In Bard's previous start, the loss of command in the sixth inning was his undoing. Valentine was warming Justin Thomas and Matt Albers, and decided to bring in Thomas. Thomas is a journeyman lefty with 20 innings in the majors to his credit, despite being 28 and with a 2008 debut. He threw 18 pitches -- just nine of them strikes -- and while charged with just one run, allowed both of his inherited baserunners to score. Using the southpaw against the left-handed Eric Thames made sense, but once Thames walked and righty J.P. Arencibia was up, Thomas should have been yanked so that Matt Albers could try his hand at inducing a groundball and double-play. It didn't happen, and the Red Sox ended up losing 7-3.

Valentine even admitted this was a mistake, but, coming back to Monday's game against the Rays, it was once again Thomas in relief of Bard, while Albers had to wait until the eighth to force Longoria into a double-play grounder. This was more defensible, given all of the lefties in the Rays lineup, but it never should have reached the point where Thomas was necessary.

In Wednesday's game against the Rangers, Valentine left the normally-dependable Franklin Morales in for too long. Valentine claimed he wanted to "keep confidence" in Morales, but how many balls did Morales have to throw before it was clear he didn't have it that night? Morales threw 29 pitches, just 11 for strikes, and was left in to face Mike Napoli with the bases loaded. Napoli destroys left-handed pitchers, was in a park that enhances doubles from right-handers like no other, and was facing a pitcher who had to throw strikes. The two-run double that followed was once again a predictable -- and avoidable -- situation, and it put yet another winnable game out of reach.

There might not have been anyone ready to replace Morales right then, either. Vicente Padilla had been warming, but sat down in favor of Albers. The lack of relief arms ready to enter the game has been a theme of Valentine's short tenure in Boston, as well. Jon Lester threw a complete game against Toronto that took him 116 pitches, and there was no one even warming in case of the expected emergencies that emerge in high pitch counts. Unlike with Bard, Lester got out of it, but it's obvious that Valentine has waited for trouble, rather than come prepared for it. Getting more pitches out of the starters is a positive, especially if it keeps the bullpen fresher than it's been in years past. That doesn't excuse Valentine from drawing up exit strategies for his starters, though, nor does it mean he should overextend a former reliever in his first month of starting in the majors.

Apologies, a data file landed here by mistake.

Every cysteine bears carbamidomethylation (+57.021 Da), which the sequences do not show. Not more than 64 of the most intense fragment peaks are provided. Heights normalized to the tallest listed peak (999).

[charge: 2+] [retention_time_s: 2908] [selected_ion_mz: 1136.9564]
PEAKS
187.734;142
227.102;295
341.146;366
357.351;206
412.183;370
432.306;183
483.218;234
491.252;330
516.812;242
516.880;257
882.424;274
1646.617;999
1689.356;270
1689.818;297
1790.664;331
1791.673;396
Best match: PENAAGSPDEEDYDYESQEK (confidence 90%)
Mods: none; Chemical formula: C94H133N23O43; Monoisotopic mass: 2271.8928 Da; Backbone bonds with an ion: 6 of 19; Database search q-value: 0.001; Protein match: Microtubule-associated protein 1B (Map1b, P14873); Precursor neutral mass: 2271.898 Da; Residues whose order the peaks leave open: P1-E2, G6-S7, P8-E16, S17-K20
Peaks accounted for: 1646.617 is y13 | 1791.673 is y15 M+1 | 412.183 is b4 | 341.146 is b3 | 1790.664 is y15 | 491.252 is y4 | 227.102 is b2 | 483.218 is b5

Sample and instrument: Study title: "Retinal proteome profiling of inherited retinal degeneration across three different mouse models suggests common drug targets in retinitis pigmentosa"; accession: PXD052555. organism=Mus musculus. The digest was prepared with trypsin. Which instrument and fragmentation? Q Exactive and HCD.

It hasn't been all bad. Alfredo Aceves was named the closer, but he's warmed up or entered games that were tied, in extra innings, or even had the Red Sox behind, hoping to keep the deficit in check. The fact Valentine trusts his pitchers to get outs is likely a positive trait, but he's been too trusting, to the point of not even having backup plans warmed up in the pen. If the Red Sox are going to get along with a bullpen that's now missing Andrew Bailey and Melancon, Valentine is going to have to adapt his strategy to give the Red Sox the best chance to win each night. It's too early to say he can't, but he's making it hard for Red Sox fans to believe he will.